McAdoo, the new Giants coach, looks at Philbin as a mentor, and the two coached together with the Green Bay Packers. But with Indianapolis, Philbin had the opportunity to lead the group responsible for protecting franchise quarterback Andrew Luck as the Colts' offensive line coach.
Ultimately, protecting Luck and being able to move back to the Midwest carried more weight for Philbin.
“You make decisions that are best for you, your family,” Philbin said. “I have great respect for Coach Pagano and what he’s done here, what he stands for. I thought the organization was really committed to winning a championship here. They have a great group of men. I thought the staff that he was putting together was excellent and it just fit. I lived in the Midwest for 13 years out of the last 17 and loved every minute of it, so this is where I wanted to be.”
Philbin is going back to his roots of coaching the offensive line with the Colts. He did the same thing with the Packers for four seasons (2003-06) before moving up to offensive coordinator for Green Bay (2007-11) and eventually head coach of the Miami Dolphins (2012-15). The Dolphins fired Philbin after Week 4 last season, and he finished with a 24-28 record in his three-plus seasons there.
The 54-year-old Philbin could have easily sat back and enjoyed spending time with his family after being fired by the Dolphins. He didn’t want that. He wanted back into coaching. Philbin was already deep into the process of joining Pagano’s staff by the time McAdoo was named coach of the Giants on Jan. 14. The Colts announced the hiring of Philbin on Jan. 16.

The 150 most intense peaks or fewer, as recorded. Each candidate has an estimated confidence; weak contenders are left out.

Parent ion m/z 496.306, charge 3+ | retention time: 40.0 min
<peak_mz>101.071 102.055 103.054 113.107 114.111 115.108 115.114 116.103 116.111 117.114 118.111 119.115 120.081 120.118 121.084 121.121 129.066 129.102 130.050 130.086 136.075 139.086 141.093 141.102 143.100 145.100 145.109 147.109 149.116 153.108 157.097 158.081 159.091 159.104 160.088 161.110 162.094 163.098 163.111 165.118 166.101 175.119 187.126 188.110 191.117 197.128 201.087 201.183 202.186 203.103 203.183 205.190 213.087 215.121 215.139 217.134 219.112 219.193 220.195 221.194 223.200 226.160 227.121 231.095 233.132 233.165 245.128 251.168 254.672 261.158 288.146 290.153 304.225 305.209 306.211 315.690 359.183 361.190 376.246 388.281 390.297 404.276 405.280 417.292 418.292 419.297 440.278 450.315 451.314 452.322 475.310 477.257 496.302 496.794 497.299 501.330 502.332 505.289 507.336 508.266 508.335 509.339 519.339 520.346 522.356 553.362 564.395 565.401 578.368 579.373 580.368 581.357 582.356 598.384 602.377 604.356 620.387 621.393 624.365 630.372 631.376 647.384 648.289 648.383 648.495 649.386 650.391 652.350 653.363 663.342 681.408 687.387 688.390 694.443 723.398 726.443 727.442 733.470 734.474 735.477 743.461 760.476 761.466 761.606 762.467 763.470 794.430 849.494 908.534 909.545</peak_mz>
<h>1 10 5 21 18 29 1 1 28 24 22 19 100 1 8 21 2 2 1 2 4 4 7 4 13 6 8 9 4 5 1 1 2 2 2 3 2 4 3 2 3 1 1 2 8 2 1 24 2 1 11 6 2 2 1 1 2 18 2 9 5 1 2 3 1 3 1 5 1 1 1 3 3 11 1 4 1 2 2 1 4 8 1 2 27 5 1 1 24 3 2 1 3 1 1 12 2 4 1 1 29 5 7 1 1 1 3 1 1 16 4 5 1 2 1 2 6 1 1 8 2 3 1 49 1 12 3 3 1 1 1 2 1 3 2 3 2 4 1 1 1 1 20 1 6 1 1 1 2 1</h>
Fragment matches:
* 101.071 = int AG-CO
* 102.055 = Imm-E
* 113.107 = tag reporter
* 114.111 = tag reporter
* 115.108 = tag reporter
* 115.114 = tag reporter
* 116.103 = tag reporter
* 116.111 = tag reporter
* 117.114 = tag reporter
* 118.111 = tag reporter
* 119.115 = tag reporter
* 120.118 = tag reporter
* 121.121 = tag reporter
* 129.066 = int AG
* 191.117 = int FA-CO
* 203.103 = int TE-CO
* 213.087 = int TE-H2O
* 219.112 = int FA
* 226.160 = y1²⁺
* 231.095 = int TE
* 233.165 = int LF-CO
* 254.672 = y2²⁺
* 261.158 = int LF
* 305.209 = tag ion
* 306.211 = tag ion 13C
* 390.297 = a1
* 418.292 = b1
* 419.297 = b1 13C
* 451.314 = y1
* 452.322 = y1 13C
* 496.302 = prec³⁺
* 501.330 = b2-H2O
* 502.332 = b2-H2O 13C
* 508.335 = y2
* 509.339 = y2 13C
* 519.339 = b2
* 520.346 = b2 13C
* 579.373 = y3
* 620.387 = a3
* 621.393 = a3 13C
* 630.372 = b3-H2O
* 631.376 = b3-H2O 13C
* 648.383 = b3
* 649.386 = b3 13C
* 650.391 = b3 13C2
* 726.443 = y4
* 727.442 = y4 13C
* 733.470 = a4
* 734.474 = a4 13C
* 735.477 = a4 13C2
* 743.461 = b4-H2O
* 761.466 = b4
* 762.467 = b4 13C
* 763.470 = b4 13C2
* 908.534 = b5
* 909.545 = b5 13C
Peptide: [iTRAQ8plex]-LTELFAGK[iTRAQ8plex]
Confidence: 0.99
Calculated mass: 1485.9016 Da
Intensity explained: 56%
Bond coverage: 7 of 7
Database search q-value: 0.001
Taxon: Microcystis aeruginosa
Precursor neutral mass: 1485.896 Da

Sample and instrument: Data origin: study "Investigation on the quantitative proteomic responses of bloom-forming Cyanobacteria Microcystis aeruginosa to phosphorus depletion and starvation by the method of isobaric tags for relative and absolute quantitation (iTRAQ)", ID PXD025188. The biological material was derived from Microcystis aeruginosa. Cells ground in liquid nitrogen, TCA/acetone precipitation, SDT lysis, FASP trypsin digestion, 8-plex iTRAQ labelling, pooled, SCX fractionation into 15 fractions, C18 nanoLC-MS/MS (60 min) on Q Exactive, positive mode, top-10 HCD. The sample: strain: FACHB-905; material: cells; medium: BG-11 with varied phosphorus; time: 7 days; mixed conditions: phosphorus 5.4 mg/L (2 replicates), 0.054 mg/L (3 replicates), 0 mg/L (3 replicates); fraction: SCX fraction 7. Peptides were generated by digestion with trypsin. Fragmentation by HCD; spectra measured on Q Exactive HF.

“For me, when you’re not part of something that’s bigger than yourself, it’s not as much fun,” Philbin said. “I wanted to be somewhere I could contribute, be a part of something special. I’ve taken every job like it’s my last job. I’m building a house here (in Indianapolis) and I plan on staying here a long time.”
Philbin isn’t inheriting an established offensive line with the Colts. Quite the opposite. He has to build up a line that has been atrocious when it comes to both pass and run blocking. The Colts used five different starting quarterbacks because of injuries and gave up 118 quarterback hits last season.
“The ability to protect the quarterback -- I don’t care what level of football you’re at -- is absolutely critical, and certainly here it’s a point of emphasis,” Philbin said. “It’s a big job, and we have to do a great job. Everything starts inside out in pass protection.”
The Colts appear set on the line with left tackle Anthony Castonzo, left guard Jack Mewhort and rookie center Ryan Kelly, but they’re still looking for starters at right guard and right tackle. Philbin’s message to the unit so far is to be quick. He wants them to move with pace on the practice field, in the film room and definitely in the games.
“They know better than me, I’m just a coach in the sideline, but things happen fast,” Philbin said. “So in the meeting room, what I do is coach fast as a training. Ask them a lot of questions, want to get them engaged. Want them to think of an answer like that, because in the game we’re going to need to make blocking-scheme adjustments at the snap of our fingers. That’s how I like to run practice. You want to get to the stage where they feel so well prepared when they go out there where it’s not easy -- nothing is ever easy in football -- but preparing in such that they’re very, very confident and play decisive.”